In September 1994, word spread through Catron County New Mexico, that two FBI agents and a dozen National Guardsmen were combing the mountains north of Luna, a small town near the Arizona border. Officially, the men were searching for the body of an alleged drug dealer who had disappeared mysteriously a year earlier. But a buzz went around the county that they were really the advance party of a darker event: a pending firearms raid by U.S. government forces.
“The federal crime bill had just been passed, and the government had already conducted sweeps in several communities,” says Chris Crabill, a 43-year-old cabinetmaker who lives with his family in the nearby town of Reserve, the county seat. “Ruby Ridge and Waco were also on our minds.” On the night of September 7, Crabill gathered several guns and moved into the woods, hunkering down in view of his house so he could watch over his family while they slept.
The next morning someone called a right-wing radio talk show beamed deep into the Southwest from Bakersfield, California, and told the host that “5,000 National Guardsmen have invaded Catron County.” That night, prompted by the new rumor, Catherine Crabill piled her four kids into the family Wagoneer and drove them to her mother’s home in Corrales, in another county, so that “my husband could sleep in the house. We did not flee in terror as some have suggested. But I was scared.” About a dozen other locals also moved to “safer” houses for a day or two. The county’s phone lines hummed with forebodings of invasion.
There was no invasion, but eight months later, on May 3, 1995, the Crabills helped organize a community meeting in Reserve to discuss the creation of a militia. Some 250 residents showed up, roughly 10 percent of the county’s population. One by one, cowboys, loggers, and homemakers, folks who generally wave to strangers and keep their doors unlocked, stepped forward to describe a government assault that they clearly believed was imminent.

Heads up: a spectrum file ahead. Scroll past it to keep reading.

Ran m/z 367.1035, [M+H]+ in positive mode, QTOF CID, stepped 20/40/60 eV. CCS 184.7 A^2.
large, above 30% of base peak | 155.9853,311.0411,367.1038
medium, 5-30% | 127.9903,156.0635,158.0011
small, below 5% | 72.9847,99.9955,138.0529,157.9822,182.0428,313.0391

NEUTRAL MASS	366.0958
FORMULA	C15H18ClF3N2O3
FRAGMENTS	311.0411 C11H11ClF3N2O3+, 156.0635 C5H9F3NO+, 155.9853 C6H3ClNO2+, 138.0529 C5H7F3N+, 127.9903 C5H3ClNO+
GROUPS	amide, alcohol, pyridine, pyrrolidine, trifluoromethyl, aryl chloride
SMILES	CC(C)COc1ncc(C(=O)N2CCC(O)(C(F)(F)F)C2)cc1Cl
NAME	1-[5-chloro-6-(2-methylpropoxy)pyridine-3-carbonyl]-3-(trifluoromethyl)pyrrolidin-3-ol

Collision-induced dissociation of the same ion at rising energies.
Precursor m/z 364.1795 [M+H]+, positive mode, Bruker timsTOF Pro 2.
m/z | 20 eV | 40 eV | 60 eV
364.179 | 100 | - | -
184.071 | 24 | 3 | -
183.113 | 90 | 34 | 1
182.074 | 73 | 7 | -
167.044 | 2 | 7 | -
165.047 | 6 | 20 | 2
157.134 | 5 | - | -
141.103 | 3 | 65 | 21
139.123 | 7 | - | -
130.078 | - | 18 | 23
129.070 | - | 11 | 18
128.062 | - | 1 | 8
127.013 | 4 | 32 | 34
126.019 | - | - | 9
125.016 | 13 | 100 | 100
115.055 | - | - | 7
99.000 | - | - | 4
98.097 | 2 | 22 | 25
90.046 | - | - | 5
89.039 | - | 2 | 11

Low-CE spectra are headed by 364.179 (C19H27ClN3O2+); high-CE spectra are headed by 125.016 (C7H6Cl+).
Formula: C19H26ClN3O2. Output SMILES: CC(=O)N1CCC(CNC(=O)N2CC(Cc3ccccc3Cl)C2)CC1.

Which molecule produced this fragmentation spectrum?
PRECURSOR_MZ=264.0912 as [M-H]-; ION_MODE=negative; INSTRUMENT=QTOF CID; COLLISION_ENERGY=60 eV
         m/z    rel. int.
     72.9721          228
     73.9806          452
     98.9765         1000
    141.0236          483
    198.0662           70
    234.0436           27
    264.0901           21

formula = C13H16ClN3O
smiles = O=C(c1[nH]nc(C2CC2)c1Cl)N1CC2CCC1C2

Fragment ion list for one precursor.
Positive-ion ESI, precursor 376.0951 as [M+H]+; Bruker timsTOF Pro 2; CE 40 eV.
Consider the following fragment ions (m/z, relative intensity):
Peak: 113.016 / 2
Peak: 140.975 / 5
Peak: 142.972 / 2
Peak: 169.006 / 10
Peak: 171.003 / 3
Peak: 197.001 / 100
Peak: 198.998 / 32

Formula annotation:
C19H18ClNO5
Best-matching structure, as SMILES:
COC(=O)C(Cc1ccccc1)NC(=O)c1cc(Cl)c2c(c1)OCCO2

In the end, Catron County did not create a formal militia that night, mainly because the county commission, the previous August, had passed a resolution “encouraging” heads of households to own and carry guns at all times and to keep sufficient ammunition on hand. Before the meeting wound down, the point became abundantly clear: Plenty of people in the county already were armed and prepared to do battle with the federal government or other alien invaders. The citizens of Catron County didn’t need to form a militia. They were a militia.
Dripping sandwich in hand, I walk over to Main Street, site of the Independence Day parade, to see how Smokey Bear, official symbol of the hated U.S. Forest Service, will be treated when he appears amid the floats and bands. I’ve been told he might get hissed, booed, possibly pelted with eggs. But when Smokey rounds the corner onto the parade route, he waves, dances, and tosses candy to children. No hisses are heard. Today even Smokey, and everything he represents, gets a holiday.